(First published in 2015 in another blog, Boot Camp FOR The Bonus Years.) In which the bonus years are defined, rejected, resented, and grudgingly accepted.
The bonus years are the years we will live beyond our subconscious life expectancy. Here’s what I mean.
Average life expectancy
First, a quote from Statistics New Zealand.
We can never know precisely how long we’ll live, but statistics show:
- New Zealanders are living progressively longer
- women live longer than men
- death rates continue to decline at all ages
- life expectancy increases further for each additional year we live.
In other words, the older you are now, the older you can expect to be when you die.
What the heck? Yes, that’s the story. A 3-year-old New Zealand girl can expect to live until 83 years — but the average 75-year-old New Zealand woman has a life expectancy of 89.2–90.
So there you have it: I can expect to live to around 90 years. Or can I? Not necessarily. After all, some New Zealand 75-year-old women will die at 90, others will die before 80 and some will live to 100. But how about me?
Individual life expectancy
The average prediction of 90 years of life is enough to do my head in, but I could have got used to that. However, I am not the average person in my cohort. Nor is anyone. I am me, you are you, we are us, and they are them, and none of us is average. So an average life expectancy figure is meaningless for individuals.
If like me you have been lucky enough to dodge cancer, cardiovascular disease, diabetes and arthritis and reach 75 in excellent health, you are pretty sure to outlive your grandparents, who lived in more difficult times. On top of that, if like me you happen to be female, live in New Zealand, have good nutrition and exercise habits, and inherit a happiness gene or two, you may be handed a decade of bonus years on a plate. Whether you like it or not, you are likely to grow very old.
Today I used four online calculators that claim to estimate my personal life expectancy.
- University of Pennsylvania researchers give me 94 years (with a 5% chance of dying before 79 or after 108).
- The Canadian Public Health calculator says I’ll live to 97.8 years old.
- AMP (an insurance company) asks 33 questions and offers me 98 years.
- XrX (a health and fitness company) predicts that I will live to 115.9 years old.
Extreme old age is increasingly thrust upon us, whether we like it or not. I’m guessing 98 is a reasonable estimate, given my personal lifestyle and health history. That’s not LOL but OMG.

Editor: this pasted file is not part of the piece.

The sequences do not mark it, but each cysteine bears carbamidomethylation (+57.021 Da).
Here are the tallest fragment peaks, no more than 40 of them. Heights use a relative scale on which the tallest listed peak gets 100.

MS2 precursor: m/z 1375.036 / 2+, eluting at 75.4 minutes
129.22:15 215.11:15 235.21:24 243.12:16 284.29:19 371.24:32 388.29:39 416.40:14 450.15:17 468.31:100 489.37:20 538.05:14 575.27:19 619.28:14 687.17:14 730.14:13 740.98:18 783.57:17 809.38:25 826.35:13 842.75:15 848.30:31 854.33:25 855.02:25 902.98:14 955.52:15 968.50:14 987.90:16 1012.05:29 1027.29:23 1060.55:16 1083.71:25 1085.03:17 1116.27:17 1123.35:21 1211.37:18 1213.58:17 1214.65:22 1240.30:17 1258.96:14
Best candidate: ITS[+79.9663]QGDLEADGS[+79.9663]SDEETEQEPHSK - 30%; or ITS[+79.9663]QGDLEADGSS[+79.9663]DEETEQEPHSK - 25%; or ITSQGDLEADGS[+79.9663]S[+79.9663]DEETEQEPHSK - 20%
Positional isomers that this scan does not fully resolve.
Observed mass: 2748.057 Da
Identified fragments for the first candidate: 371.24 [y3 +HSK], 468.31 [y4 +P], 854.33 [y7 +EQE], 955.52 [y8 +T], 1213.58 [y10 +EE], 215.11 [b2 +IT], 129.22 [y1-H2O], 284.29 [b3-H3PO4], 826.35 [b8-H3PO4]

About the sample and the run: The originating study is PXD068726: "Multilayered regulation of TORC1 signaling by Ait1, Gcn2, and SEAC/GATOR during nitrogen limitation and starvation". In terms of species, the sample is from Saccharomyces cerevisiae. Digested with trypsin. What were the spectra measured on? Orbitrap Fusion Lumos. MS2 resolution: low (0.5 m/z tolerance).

So I’d better get used to it. But it’s not easy.
Subconscious life expectancy
We also have an instinctive, subjective, subtle, intensely personal, not always rational expectation that we will live to a particular age. This expectation may be conscious or may lurk unacknowledged in our subconscious. It’s built on assumptions and life experience and a patchy understanding of statistics.
Your subconscious life expectancy may exert considerable power. I didn’t even know I had one until it was blown to smithereens by the data.
All my grandparents died in their mid-eighties, and deep inside I supposed I would do the same. Then I realised that my instinctive life expectancy of 84 was seriously inaccurate. (Yes yes, obviously I could become fatally ill or disabled tomorrow, but we’re looking at the odds.)
Arithmetic is not my strong suit, but I can calculate the difference between 84 and 98. Out of the blue I have been granted 14 bonus years.
Grown-ups may throw tantrums when granted bonus years
Discovering that I was likely to live long past my imaginary due-date was like a smack in the face. I launched into the longest loudest tantrum in the southern hemisphere.
My hissy fit lasted 24 hours. Then I started to think about the implications.
Then I thought, Okaaaaay. If I’m truly stuck with these extra years, better make them good ones.
I noticed other implications of these bonus years. I’ve still got enough time to do almost anything I want. Hell’s bells, I could become a brain surgeon!
The first 75 years just kind of happened to me. Now it’s time to pay attention. Suddenly, preparing for old age is an issue. That’s why I decided to undertake a personal boot camp.
Feel the fury and let it go
I suspect this rage-against-the-bonus-years is not uncommon. I know two other people who became homicidal or clinically depressed when told they would live longer than expected. But in each case the news was a timely alarm, because after our tantrums we’ve all decided to make our next 10–20 years the best they can possibly be.
And getting over the tantrum is a Good Thing, according to research by Dr Becca R. Levy of Yale University and colleagues, published in 2002. They studied attitudes to ageing in 660 adults in Ohio age 50–90 over 22 years. Those who developed positive attitudes about getting older lived more than seven years longer than those who had negative attitudes. And these were not just extra years but healthier years.
“Self-perceptions of aging had a greater impact on survival,” the researchers say, “than did gender, socioeconomic status, loneliness and functional health.” In fact, positive attitudes had a greater effect than lowered blood pressure or cholesterol (which increase life span by an estimated four years) or exercise, weight loss, or non-smoking status (which add one to three years).
Wow. So let’s just suck it up and stay positive.